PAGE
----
The candidate information is curated and organized by Apple’s team

Apple News candidate guide Elizabeth Warren 062619
Apple News candidate guide Kamala Harris 062619
Apple News candidate guide Pete Buttigieg 062619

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HBO cancels daily news show ‘Vice News Tonight’


This post is by Sarah Perez from TechCrunch


Click here to view on the original site: Original Post




Just ahead of the 2016 presidential election, HBO announced its plans to carry a nightly news show courtesy of Vice News, called “Vice News Tonight.” That show is now being canceled, which puts an end to HBO’s seven-year-long relationship with the new media brand Vice Media, according to a report from The Hollywood Reporter out on Monday.

HBO and Vice had expanded their relationship over the years, with a 2013 deal for a weekly news magazine, “Vice;” plus multiple documentary specials and, later, the launch of the nightly news program.

The goal with “Vice News Tonight” was to reach a younger audience who had grown “increasingly skeptical of daily broadcast news,” Vice had explained in its announcement at the time of launch.

The media company argued that the nightly news format hadn’t changed in roughly 60 years, but the way younger viewers consumed information has. They no longer watch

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Apple to close Texture on May 28, following launch of Apple News+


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A year ago, Apple acquired the digital newsstand app Texture to form the basis of its new subscription-based service, Apple News+, which launched on Monday. As some have expected, the standalone Texture app will soon shut down as a result. According to emails sent to current Texture subscribers pointing to a FAQ on the company’s website, Texture’s last day of service will be May 28, 2019. Existing customers will be offered a one-month free trial to Apple News+ to make the jump.

A closure like this was bound to come. It doesn’t make sense for Apple to continue to operate both Texture and Apple News.

But not everyone is thrilled about this change, of course.

Specifically, Android users and other subscribers without any Apple devices will now no longer have a way to access Texture, they’ve realized. That means they’ll lose access to the service entirely when it closes down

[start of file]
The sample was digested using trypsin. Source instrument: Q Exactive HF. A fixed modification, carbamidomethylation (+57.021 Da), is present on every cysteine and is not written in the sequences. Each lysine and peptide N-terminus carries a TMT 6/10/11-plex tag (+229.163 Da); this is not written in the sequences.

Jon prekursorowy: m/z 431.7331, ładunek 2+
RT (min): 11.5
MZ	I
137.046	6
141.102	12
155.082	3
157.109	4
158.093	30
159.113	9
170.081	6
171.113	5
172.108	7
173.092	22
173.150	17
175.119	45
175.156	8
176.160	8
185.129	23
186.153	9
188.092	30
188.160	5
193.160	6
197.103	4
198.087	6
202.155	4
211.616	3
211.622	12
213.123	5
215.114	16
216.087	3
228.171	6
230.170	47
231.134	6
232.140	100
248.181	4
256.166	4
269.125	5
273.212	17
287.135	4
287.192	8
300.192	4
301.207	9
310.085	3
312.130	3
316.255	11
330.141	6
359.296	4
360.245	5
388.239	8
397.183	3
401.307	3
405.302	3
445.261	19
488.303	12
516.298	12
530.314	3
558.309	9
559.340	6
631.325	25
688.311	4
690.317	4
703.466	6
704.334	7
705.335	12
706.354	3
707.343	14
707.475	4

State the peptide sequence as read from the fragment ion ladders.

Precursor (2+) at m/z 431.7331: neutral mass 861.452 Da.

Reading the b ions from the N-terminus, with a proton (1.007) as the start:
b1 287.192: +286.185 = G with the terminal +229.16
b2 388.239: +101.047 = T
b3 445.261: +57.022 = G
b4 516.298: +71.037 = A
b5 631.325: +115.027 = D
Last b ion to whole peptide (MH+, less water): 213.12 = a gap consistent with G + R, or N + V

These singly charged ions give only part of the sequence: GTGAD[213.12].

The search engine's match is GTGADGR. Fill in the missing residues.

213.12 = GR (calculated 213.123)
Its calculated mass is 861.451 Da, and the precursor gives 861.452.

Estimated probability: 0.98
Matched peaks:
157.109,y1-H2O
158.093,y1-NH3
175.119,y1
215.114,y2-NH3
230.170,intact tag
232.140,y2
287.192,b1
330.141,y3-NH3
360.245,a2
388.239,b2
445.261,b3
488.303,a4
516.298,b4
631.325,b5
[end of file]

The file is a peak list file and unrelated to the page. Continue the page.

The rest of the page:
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Noa’s new Alexa skill has human narrators read news from NYT, FT, Economist & others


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News junkies who want something more in-depth than Alexa’s Flash Briefing now have a new option for listening to the day’s news – as well as features and other reporting – right from their smart speaker. A company called Noa has just launched an Alexa skill that uses human narrators to read you the news from top publishers like The New York Times, Financial Times, The Economist, and others. With the skill, you can catch up on the stories you missed while you’re doing other things – like cooking, cleaning, commuting or exercising, for example.

The skill is aimed at those who already enjoy listening to longer-form audio, like podcasts or talk radio, on their Amazon Echo or other Alexa-powered device.

The use case here is also similar to that of “read it later” apps like Pocket or Instapaper, both of which have added an audio playback option for listening

Continue reading “Noa’s new Alexa skill has human narrators read news from NYT, FT, Economist & others”

Audioburst turns the best part of podcasts into personalized news briefs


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Tel Aviv-based Audioburst has been developing a search engine for audio news, which allows users to locate audio content within podcasts and other talk radio programs. Today, the company is capitalizing on its technology to launch personalized playlists that deliver custom news briefs that get better over time the more you use the product.

The feature has been built using deep AI learning, the company says.

The content itself is drawn from top podcasts and the radio stations in Audioburst’s index, and will alert you to new information based on your chosen keywords and topics.

To use the feature, you first sign up on the Audioburst website, then select from a set of interests or add your own. When you’re finished with the selection process, you just hit the “I’m done” button to be taken to your personalized playlist of audio clips.